• the cable between Unserver PC and the target device/network has invalid pin layout
  • the cable is damaged
  • serial port of Unserver PC is not functioning

To solve the issue:

  1. Test the cable using a multimeter. Use manuals for your hardware devices to determine the correct pin layout. Make sure to cross-over Rx and Tx.
  2. Connect the Rx and Tx pins of the serial port used by Unserver. Then, using any terminal application, send some characters by the port. If the port is working properly, the characters should be echoed back and appear in the terminal.

Modbus Address is not Supported by the Device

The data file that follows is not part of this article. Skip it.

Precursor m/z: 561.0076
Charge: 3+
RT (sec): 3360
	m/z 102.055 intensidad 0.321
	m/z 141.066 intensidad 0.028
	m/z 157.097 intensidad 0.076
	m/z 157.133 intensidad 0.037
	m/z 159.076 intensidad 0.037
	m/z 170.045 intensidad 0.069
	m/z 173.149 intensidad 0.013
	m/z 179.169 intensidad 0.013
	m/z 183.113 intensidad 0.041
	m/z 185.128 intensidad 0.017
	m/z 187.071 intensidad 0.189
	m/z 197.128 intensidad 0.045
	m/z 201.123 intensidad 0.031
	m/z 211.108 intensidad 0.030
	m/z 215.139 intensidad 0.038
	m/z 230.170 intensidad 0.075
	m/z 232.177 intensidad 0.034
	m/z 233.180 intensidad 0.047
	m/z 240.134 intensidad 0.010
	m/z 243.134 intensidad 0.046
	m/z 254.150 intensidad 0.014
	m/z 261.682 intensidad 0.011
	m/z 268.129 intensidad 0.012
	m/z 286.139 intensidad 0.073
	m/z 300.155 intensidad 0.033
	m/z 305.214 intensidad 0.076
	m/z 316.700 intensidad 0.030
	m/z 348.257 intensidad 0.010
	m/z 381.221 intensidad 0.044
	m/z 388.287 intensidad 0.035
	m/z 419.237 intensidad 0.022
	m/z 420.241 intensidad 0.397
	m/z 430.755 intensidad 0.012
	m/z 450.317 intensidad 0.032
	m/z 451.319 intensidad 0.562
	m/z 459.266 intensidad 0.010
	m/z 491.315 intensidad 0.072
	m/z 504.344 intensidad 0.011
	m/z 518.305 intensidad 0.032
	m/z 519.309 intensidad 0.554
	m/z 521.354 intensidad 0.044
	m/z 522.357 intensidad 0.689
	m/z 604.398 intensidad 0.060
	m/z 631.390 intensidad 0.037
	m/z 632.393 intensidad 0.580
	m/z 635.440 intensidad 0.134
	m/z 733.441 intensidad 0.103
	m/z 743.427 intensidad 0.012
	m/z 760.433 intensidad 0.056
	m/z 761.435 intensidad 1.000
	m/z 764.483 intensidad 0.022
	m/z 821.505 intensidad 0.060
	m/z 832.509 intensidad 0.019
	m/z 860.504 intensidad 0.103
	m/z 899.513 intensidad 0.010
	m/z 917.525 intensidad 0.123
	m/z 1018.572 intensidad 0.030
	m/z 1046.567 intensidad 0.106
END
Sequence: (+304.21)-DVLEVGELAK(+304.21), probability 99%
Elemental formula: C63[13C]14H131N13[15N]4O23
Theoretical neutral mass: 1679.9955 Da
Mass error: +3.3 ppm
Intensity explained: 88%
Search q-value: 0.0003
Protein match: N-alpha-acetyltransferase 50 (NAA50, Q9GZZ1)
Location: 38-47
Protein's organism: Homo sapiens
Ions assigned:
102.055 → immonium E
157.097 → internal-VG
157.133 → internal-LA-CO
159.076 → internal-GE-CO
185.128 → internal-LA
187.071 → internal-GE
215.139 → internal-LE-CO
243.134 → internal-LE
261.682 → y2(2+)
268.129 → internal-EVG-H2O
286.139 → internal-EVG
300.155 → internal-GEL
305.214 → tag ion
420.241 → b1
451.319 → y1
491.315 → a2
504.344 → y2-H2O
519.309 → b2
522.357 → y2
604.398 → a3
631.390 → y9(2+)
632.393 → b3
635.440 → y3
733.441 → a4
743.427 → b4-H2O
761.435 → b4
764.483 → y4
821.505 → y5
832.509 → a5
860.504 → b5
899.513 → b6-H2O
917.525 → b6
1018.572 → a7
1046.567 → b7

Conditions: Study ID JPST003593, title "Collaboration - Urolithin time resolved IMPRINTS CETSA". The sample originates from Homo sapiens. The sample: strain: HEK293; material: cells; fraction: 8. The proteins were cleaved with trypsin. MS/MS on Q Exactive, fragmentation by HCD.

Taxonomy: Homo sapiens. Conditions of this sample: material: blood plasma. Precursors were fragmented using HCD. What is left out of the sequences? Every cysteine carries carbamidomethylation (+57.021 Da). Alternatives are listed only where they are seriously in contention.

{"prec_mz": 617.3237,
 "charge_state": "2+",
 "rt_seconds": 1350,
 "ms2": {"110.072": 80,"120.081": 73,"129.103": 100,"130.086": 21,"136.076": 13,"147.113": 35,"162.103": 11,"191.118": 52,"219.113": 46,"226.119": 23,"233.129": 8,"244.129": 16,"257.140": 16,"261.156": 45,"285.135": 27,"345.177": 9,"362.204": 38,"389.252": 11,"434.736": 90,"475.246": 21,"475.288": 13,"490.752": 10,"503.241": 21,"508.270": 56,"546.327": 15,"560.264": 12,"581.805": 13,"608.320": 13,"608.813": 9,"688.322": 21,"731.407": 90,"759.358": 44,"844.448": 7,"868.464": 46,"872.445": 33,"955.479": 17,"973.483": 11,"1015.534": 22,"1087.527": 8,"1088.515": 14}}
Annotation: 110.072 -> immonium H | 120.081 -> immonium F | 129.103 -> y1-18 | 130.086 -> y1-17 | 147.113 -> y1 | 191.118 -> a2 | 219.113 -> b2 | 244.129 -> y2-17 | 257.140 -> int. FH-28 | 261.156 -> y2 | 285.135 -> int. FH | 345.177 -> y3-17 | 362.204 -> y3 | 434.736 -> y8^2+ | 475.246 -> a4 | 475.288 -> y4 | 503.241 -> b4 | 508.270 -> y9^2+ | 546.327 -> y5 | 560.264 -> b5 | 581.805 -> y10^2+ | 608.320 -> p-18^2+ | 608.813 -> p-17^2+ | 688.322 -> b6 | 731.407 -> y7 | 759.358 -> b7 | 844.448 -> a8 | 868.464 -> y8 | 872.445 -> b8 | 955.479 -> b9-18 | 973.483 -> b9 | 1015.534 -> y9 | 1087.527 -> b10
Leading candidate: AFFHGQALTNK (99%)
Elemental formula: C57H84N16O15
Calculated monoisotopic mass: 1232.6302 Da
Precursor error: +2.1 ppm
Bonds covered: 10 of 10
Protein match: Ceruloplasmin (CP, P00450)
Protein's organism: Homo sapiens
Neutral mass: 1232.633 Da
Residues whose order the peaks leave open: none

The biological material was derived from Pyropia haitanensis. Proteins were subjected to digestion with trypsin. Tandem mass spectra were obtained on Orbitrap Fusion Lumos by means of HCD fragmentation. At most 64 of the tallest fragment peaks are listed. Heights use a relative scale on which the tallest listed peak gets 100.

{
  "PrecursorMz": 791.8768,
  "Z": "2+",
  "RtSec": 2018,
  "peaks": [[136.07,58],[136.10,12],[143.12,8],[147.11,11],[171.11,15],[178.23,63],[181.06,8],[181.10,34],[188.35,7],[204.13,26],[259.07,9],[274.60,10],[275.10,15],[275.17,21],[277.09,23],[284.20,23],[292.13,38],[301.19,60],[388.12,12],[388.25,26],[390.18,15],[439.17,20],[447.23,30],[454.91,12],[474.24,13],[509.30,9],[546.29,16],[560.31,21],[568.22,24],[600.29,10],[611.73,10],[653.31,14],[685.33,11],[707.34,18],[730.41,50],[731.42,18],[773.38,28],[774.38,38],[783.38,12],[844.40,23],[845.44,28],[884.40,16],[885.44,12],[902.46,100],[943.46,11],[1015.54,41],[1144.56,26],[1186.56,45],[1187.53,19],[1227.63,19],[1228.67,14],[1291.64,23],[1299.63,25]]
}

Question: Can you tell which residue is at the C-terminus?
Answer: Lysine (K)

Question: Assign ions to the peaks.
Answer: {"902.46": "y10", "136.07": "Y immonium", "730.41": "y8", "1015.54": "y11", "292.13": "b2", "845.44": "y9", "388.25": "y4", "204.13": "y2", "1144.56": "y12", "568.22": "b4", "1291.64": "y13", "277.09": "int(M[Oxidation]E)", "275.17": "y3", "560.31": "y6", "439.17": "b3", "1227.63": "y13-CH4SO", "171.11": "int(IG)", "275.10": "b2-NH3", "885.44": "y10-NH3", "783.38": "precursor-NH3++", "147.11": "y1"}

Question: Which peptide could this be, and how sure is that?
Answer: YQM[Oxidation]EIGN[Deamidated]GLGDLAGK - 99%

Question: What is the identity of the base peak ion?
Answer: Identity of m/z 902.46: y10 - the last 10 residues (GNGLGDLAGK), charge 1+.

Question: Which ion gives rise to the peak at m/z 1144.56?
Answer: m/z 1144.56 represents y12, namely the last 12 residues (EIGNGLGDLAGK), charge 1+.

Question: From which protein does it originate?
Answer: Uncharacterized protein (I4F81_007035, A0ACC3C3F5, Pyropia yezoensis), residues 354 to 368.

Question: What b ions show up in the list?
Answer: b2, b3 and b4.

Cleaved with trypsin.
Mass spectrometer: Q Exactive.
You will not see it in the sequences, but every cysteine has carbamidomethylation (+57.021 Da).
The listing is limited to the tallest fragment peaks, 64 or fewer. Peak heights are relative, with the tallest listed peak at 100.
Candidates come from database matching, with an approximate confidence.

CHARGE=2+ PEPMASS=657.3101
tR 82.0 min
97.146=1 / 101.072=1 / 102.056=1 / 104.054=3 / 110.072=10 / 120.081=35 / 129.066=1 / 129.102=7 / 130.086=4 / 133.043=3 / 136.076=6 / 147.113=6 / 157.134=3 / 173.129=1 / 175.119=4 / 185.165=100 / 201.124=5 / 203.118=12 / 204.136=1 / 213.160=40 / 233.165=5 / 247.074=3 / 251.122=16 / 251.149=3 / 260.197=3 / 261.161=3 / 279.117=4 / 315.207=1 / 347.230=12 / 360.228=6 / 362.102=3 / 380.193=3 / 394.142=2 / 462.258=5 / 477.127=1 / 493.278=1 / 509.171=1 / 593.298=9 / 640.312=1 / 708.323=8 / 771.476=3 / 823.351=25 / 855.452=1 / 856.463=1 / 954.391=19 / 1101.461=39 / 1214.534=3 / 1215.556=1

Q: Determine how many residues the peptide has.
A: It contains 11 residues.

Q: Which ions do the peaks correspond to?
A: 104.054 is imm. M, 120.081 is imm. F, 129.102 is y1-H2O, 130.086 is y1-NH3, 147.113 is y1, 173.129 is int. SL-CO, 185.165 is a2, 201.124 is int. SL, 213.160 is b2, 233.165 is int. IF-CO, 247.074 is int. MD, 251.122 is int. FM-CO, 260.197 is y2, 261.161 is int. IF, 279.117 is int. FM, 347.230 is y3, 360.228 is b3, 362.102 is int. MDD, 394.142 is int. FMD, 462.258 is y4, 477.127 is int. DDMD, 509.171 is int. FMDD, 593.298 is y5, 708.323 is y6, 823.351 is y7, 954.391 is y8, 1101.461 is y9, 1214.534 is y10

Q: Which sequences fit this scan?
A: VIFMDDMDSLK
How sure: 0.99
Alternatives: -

Another condition a timeout may occur, is when a target device lacks a specific address or doesn’t support a function code. In this case the device might simply ignore the request, resulting in a timeout error.

Solution: - Review the manual to the target device and make sure the specified address exists - Find out which function codes are not supported by the device and specify unsuported function codes

Unexpected Tag Value in the Response

The value returned by Unserver might be different from what you expect it to be. Possible reasons for that:

  • Addressing scheme used in Unserver configuration is different from the one used by the target device
  • The tag value is cached for too long so it is served outdated

To solve this issue: - Review property addressing and make sure you are using the same addressing scheme for Unserver configuration and for verification of actual tag data - Review tags.json and adjust the target tag’s caching configuration if necessary